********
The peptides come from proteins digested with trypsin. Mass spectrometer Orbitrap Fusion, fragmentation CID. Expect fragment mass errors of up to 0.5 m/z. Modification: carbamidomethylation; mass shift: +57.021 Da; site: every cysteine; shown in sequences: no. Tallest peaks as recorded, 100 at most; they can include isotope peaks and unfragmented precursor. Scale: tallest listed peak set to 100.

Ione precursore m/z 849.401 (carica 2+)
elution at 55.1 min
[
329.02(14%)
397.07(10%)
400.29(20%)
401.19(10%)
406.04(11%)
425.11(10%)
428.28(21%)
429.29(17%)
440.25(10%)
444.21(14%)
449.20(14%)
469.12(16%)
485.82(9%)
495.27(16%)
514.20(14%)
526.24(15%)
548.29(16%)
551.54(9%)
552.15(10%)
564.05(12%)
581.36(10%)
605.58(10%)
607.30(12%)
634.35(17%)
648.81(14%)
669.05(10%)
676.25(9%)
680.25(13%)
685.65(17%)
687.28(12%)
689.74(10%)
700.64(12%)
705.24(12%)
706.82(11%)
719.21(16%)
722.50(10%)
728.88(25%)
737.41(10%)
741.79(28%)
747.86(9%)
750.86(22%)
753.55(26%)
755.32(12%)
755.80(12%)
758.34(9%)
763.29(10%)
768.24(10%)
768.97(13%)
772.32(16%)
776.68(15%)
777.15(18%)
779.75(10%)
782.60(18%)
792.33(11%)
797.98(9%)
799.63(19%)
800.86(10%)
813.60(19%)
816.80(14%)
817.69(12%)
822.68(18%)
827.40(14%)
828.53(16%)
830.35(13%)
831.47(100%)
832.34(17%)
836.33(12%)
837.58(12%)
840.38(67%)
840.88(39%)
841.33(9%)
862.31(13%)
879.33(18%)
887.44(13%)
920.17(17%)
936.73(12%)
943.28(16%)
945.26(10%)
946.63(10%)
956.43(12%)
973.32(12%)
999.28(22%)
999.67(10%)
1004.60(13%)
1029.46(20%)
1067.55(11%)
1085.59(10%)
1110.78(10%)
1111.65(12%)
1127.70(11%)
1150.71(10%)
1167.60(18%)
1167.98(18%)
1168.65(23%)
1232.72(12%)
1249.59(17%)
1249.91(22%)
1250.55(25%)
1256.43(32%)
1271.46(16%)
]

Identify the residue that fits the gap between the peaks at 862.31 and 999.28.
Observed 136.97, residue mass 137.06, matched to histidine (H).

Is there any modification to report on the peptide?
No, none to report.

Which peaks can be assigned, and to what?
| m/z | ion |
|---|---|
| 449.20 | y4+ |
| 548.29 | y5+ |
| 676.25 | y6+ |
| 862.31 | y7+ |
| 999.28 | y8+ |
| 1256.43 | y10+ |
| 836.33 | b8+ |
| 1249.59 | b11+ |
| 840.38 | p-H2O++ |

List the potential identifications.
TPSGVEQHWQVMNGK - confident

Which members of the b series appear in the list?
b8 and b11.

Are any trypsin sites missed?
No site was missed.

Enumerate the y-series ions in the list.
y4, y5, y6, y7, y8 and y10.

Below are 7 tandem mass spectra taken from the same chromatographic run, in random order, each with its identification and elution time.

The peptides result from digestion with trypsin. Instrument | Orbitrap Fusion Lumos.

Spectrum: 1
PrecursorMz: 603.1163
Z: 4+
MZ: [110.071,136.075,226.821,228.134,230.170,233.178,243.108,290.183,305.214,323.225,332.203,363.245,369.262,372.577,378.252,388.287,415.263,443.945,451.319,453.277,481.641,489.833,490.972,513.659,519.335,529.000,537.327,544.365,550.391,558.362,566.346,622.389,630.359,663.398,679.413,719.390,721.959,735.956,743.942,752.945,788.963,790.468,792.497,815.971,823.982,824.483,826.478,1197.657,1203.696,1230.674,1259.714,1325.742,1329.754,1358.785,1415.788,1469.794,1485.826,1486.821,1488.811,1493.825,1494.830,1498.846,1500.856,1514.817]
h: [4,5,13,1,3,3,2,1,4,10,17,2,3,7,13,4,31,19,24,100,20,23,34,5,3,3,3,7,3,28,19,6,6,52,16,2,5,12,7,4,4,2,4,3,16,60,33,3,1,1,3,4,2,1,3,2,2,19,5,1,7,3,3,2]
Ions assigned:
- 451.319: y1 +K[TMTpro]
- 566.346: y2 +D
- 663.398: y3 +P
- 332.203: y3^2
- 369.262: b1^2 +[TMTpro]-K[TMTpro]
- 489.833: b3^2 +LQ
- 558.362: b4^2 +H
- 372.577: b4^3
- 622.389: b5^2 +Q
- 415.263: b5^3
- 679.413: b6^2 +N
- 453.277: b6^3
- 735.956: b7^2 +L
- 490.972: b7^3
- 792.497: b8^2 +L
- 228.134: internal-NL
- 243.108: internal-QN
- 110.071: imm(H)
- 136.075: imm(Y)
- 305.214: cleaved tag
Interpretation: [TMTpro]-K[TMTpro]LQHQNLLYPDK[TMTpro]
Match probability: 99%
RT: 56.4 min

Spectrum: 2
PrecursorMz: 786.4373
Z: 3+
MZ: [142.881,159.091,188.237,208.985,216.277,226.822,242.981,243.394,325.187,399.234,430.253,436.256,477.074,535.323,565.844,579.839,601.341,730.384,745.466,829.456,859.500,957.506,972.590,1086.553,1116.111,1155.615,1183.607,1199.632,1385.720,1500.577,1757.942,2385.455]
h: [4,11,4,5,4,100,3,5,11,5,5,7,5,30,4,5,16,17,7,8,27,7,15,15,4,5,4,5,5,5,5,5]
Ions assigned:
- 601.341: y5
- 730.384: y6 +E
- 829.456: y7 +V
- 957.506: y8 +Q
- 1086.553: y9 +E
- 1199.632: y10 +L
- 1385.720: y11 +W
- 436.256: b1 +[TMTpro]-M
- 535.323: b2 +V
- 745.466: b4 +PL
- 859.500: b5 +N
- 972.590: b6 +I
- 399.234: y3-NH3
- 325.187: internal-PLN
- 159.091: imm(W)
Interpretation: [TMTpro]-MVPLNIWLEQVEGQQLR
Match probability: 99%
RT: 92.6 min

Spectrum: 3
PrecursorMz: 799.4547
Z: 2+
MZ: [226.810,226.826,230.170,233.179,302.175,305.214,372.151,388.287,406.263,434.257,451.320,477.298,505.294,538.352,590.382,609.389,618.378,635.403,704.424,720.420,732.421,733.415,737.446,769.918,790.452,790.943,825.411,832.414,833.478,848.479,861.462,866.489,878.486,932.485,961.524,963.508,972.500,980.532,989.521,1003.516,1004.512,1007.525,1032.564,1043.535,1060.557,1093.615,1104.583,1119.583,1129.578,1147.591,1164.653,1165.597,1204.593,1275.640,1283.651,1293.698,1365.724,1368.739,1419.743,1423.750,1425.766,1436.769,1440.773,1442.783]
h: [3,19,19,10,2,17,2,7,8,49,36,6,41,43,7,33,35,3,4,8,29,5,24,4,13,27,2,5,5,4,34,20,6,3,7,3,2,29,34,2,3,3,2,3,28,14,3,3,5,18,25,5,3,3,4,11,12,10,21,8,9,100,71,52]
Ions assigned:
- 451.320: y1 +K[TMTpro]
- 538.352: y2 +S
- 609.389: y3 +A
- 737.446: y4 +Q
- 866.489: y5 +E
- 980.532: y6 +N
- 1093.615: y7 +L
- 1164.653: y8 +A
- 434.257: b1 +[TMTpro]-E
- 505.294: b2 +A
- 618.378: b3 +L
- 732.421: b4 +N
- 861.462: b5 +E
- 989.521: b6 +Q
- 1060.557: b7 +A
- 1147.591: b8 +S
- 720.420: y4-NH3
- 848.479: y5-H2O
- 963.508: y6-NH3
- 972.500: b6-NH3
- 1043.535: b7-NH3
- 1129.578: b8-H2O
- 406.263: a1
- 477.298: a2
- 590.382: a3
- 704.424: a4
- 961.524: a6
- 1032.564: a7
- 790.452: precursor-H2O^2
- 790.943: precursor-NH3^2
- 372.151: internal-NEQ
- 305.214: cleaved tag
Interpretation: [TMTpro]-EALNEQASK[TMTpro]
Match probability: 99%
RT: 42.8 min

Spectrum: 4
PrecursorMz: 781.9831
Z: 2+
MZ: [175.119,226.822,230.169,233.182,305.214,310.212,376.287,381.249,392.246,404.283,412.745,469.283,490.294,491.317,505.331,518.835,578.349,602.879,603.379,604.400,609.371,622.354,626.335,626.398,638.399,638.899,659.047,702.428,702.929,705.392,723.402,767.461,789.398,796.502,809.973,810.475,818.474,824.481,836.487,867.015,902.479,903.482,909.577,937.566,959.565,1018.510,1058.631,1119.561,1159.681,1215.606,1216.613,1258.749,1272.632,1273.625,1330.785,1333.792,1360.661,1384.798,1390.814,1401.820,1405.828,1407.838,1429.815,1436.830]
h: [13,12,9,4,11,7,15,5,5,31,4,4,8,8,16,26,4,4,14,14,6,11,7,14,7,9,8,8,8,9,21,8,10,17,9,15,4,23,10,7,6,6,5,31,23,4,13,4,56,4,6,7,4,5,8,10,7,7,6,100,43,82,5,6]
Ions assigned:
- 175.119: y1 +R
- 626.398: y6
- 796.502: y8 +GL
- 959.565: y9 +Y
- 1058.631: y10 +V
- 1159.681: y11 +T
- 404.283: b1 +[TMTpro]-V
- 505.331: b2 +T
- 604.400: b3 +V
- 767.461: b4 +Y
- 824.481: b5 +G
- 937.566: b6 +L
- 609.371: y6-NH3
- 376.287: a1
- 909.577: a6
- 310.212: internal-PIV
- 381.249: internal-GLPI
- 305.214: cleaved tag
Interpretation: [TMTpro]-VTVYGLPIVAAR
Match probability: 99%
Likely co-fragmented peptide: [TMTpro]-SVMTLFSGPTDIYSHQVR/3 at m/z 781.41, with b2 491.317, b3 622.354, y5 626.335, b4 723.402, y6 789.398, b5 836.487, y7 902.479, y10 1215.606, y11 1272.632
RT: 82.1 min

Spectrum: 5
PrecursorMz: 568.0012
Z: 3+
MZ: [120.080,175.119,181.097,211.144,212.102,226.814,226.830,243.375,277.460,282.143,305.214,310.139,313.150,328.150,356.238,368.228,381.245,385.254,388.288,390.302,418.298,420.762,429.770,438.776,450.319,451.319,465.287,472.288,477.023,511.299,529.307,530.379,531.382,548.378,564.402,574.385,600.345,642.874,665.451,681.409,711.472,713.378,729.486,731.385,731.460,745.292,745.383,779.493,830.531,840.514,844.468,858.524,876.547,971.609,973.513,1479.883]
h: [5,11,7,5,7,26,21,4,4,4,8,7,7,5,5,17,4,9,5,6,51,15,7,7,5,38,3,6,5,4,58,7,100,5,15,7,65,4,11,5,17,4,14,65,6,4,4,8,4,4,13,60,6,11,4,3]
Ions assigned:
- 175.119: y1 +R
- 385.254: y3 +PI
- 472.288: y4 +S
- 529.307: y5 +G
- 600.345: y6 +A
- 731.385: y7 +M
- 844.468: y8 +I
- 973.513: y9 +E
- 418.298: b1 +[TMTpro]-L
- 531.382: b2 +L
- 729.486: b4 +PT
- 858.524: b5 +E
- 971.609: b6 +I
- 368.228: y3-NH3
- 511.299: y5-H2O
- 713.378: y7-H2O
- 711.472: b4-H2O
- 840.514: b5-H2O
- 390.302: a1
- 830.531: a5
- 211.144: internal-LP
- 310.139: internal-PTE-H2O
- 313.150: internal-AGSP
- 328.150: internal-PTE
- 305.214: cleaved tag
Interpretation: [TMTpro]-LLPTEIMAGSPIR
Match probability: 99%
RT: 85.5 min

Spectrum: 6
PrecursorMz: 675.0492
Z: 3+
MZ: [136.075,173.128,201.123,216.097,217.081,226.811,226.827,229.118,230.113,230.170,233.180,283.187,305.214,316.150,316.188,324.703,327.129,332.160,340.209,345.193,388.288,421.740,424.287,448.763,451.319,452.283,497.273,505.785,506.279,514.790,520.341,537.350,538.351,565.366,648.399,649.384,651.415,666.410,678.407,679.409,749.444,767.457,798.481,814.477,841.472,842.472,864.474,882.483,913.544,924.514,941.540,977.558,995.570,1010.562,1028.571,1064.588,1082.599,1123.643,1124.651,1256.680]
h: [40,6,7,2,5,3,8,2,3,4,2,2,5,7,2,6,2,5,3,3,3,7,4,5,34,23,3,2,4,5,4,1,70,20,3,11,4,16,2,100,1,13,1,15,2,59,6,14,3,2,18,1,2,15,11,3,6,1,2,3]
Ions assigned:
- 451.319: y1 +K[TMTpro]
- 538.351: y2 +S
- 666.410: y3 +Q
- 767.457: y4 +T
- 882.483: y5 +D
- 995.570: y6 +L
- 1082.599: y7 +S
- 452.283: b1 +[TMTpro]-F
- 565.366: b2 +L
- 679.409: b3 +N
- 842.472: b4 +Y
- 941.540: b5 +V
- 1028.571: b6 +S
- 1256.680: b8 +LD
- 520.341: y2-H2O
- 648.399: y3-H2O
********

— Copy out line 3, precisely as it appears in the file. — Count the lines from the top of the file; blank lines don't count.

elution at 55.1 min